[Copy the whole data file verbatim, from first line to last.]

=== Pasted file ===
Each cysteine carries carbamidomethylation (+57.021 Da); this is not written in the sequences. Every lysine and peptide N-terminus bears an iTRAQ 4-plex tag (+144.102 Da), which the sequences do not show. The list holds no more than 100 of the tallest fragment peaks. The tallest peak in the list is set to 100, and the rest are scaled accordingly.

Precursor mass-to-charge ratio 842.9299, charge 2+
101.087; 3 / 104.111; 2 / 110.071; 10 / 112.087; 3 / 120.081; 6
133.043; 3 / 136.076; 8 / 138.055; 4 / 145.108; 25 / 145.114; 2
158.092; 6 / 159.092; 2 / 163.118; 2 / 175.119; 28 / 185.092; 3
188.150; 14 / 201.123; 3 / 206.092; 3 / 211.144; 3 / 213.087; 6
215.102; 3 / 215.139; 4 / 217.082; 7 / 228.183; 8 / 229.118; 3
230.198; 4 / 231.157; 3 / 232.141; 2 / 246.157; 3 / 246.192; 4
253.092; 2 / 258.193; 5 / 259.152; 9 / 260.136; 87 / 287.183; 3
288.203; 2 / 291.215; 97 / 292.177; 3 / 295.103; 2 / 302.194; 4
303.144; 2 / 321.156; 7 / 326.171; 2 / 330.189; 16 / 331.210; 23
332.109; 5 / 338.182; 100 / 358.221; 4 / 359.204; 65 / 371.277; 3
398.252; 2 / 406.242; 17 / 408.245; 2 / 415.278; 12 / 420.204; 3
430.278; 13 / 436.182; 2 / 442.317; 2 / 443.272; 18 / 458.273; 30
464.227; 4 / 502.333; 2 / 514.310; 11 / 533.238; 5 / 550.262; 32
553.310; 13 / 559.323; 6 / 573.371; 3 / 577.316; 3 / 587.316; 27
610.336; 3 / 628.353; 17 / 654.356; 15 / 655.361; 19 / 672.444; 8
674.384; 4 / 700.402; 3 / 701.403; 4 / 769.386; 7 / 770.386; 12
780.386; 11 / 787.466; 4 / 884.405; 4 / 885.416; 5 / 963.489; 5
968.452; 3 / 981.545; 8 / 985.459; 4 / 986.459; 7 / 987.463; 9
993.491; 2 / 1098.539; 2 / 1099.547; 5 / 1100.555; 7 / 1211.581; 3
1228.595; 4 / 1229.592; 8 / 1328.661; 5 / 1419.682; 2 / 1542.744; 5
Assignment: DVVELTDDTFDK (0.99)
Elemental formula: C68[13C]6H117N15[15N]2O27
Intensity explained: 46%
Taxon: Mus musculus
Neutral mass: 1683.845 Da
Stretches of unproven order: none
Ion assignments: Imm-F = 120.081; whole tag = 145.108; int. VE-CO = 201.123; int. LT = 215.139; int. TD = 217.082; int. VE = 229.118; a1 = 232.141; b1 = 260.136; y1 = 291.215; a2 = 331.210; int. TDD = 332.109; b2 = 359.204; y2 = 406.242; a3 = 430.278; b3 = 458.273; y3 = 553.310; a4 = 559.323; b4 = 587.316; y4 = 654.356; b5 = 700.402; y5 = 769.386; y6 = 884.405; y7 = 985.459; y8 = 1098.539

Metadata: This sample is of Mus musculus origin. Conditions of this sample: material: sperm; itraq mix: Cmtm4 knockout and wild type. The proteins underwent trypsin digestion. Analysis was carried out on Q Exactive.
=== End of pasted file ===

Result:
Each cysteine carries carbamidomethylation (+57.021 Da); this is not written in the sequences. Every lysine and peptide N-terminus bears an iTRAQ 4-plex tag (+144.102 Da), which the sequences do not show. The list holds no more than 100 of the tallest fragment peaks. The tallest peak in the list is set to 100, and the rest are scaled accordingly.

Precursor mass-to-charge ratio 842.9299, charge 2+
101.087; 3 / 104.111; 2 / 110.071; 10 / 112.087; 3 / 120.081; 6
133.043; 3 / 136.076; 8 / 138.055; 4 / 145.108; 25 / 145.114; 2
158.092; 6 / 159.092; 2 / 163.118; 2 / 175.119; 28 / 185.092; 3
188.150; 14 / 201.123; 3 / 206.092; 3 / 211.144; 3 / 213.087; 6
215.102; 3 / 215.139; 4 / 217.082; 7 / 228.183; 8 / 229.118; 3
230.198; 4 / 231.157; 3 / 232.141; 2 / 246.157; 3 / 246.192; 4
253.092; 2 / 258.193; 5 / 259.152; 9 / 260.136; 87 / 287.183; 3
288.203; 2 / 291.215; 97 / 292.177; 3 / 295.103; 2 / 302.194; 4
303.144; 2 / 321.156; 7 / 326.171; 2 / 330.189; 16 / 331.210; 23
332.109; 5 / 338.182; 100 / 358.221; 4 / 359.204; 65 / 371.277; 3
398.252; 2 / 406.242; 17 / 408.245; 2 / 415.278; 12 / 420.204; 3
430.278; 13 / 436.182; 2 / 442.317; 2 / 443.272; 18 / 458.273; 30
464.227; 4 / 502.333; 2 / 514.310; 11 / 533.238; 5 / 550.262; 32
553.310; 13 / 559.323; 6 / 573.371; 3 / 577.316; 3 / 587.316; 27
610.336; 3 / 628.353; 17 / 654.356; 15 / 655.361; 19 / 672.444; 8
674.384; 4 / 700.402; 3 / 701.403; 4 / 769.386; 7 / 770.386; 12
780.386; 11 / 787.466; 4 / 884.405; 4 / 885.416; 5 / 963.489; 5
968.452; 3 / 981.545; 8 / 985.459; 4 / 986.459; 7 / 987.463; 9
993.491; 2 / 1098.539; 2 / 1099.547; 5 / 1100.555; 7 / 1211.581; 3
1228.595; 4 / 1229.592; 8 / 1328.661; 5 / 1419.682; 2 / 1542.744; 5
Assignment: DVVELTDDTFDK (0.99)
Elemental formula: C68[13C]6H117N15[15N]2O27
Intensity explained: 46%
Taxon: Mus musculus
Neutral mass: 1683.845 Da
Stretches of unproven order: none
Ion assignments: Imm-F = 120.081; whole tag = 145.108; int. VE-CO = 201.123; int. LT = 215.139; int. TD = 217.082; int. VE = 229.118; a1 = 232.141; b1 = 260.136; y1 = 291.215; a2 = 331.210; int. TDD = 332.109; b2 = 359.204; y2 = 406.242; a3 = 430.278; b3 = 458.273; y3 = 553.310; a4 = 559.323; b4 = 587.316; y4 = 654.356; b5 = 700.402; y5 = 769.386; y6 = 884.405; y7 = 985.459; y8 = 1098.539

Metadata: This sample is of Mus musculus origin. Conditions of this sample: material: sperm; itraq mix: Cmtm4 knockout and wild type. The proteins underwent trypsin digestion. Analysis was carried out on Q Exactive.